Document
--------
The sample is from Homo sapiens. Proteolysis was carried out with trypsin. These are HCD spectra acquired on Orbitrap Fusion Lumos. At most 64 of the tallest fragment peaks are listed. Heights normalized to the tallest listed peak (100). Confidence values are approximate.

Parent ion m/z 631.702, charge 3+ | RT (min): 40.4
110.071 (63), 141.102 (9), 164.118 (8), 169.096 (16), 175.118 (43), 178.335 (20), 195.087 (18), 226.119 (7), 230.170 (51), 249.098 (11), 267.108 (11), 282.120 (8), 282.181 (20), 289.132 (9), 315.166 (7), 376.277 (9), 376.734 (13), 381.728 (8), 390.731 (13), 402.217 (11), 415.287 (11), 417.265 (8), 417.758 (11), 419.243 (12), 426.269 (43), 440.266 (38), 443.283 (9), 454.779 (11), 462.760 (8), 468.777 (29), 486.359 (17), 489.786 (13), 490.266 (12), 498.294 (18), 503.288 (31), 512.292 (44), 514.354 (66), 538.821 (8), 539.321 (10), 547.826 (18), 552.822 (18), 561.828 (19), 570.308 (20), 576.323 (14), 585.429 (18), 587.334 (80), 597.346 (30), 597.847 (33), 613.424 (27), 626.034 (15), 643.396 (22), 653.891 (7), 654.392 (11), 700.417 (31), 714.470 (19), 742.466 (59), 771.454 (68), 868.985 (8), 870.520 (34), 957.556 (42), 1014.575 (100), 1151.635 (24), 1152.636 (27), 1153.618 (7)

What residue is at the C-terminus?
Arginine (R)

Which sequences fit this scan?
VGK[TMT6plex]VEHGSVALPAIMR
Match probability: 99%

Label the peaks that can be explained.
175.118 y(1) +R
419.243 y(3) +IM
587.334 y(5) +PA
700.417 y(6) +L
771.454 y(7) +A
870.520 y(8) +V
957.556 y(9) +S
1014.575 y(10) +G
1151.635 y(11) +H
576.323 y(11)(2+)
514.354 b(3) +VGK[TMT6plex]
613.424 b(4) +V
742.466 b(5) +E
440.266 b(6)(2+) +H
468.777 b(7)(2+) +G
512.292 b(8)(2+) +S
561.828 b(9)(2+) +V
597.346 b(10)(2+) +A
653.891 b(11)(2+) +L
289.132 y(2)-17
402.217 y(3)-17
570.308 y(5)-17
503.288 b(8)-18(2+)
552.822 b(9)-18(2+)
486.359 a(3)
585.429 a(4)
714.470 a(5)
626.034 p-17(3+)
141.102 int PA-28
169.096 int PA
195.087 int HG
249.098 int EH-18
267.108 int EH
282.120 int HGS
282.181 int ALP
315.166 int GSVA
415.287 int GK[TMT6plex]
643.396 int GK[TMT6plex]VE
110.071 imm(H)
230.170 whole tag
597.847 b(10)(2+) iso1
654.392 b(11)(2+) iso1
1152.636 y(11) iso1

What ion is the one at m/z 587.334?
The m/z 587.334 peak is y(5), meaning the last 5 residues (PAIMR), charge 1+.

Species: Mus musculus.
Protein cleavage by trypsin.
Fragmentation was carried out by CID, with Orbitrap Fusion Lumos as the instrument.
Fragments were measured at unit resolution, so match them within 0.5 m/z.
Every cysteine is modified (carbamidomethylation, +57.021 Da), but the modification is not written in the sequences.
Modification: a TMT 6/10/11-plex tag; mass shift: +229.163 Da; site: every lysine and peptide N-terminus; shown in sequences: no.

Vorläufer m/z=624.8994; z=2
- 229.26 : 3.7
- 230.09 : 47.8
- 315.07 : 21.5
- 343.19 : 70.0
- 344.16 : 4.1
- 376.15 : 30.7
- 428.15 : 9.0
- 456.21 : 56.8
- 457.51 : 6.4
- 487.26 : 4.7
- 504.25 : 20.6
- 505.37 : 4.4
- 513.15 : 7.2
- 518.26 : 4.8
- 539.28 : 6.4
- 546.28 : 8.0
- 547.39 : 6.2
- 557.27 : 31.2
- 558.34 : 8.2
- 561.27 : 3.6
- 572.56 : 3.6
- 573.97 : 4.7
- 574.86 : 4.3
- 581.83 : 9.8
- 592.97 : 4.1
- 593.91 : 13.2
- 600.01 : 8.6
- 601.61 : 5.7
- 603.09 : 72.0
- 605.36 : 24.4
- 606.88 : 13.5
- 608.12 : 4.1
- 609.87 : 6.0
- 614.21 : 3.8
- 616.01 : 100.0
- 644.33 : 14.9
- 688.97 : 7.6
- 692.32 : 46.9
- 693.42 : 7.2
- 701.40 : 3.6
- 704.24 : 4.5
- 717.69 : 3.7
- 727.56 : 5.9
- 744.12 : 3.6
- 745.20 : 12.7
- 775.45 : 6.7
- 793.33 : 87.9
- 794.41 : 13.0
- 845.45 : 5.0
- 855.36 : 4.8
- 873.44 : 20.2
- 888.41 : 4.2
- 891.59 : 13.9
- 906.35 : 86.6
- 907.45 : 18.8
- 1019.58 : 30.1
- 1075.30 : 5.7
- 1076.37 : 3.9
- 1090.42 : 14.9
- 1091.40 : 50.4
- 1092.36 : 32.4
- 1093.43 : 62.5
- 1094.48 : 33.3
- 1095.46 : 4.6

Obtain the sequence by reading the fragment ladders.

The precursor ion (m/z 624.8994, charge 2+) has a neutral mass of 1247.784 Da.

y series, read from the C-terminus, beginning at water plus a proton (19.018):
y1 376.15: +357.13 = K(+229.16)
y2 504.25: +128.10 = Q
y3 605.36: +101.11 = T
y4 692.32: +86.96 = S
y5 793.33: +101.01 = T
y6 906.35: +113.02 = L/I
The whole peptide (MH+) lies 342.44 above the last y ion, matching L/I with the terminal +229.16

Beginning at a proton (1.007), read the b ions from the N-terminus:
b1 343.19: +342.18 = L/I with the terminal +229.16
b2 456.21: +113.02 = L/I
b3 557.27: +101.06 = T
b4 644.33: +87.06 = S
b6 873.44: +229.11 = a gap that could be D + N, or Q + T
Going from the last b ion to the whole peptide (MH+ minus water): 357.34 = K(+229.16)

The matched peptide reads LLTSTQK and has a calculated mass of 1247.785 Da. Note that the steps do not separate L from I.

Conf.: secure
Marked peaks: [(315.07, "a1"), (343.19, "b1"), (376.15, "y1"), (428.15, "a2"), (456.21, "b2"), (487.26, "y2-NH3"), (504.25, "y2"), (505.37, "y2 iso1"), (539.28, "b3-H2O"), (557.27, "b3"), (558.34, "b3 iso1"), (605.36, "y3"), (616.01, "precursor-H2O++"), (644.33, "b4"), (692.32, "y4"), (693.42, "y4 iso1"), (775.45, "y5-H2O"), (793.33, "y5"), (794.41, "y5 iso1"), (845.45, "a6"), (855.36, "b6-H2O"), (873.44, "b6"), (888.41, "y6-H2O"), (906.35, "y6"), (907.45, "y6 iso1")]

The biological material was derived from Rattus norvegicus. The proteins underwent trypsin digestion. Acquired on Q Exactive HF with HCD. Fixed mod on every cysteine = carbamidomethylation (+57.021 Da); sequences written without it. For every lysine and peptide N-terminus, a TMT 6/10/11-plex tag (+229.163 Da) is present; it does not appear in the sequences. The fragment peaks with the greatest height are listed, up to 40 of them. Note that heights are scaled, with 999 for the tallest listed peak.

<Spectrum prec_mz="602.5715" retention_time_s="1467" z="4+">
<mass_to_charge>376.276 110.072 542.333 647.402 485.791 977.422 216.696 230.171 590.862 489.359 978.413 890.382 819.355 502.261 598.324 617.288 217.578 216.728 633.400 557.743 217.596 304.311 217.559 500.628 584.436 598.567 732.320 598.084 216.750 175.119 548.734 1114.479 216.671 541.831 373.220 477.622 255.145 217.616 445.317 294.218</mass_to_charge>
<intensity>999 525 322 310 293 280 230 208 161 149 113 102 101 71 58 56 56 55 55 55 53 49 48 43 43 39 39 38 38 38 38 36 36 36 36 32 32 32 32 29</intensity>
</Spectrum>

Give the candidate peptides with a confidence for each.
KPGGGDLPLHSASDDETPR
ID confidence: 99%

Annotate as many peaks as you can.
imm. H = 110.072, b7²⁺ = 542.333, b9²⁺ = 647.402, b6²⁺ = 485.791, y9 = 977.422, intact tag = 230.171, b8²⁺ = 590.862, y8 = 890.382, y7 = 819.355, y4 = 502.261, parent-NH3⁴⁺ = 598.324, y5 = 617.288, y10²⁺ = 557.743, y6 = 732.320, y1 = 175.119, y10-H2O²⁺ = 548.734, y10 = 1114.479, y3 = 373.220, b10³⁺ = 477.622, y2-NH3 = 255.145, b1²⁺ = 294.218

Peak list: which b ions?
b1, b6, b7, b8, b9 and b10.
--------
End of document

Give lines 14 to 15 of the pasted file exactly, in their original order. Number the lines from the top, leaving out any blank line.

771.454 y(7) +A
870.520 y(8) +V